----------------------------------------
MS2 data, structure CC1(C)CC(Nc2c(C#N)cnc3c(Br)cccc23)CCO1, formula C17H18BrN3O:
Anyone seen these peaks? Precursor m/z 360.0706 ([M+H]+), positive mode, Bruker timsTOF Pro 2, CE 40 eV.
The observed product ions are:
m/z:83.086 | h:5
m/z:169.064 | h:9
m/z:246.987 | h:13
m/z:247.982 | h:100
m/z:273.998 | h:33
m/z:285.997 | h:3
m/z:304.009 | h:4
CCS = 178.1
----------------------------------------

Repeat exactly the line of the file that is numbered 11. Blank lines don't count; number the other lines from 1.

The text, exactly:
CCS = 178.1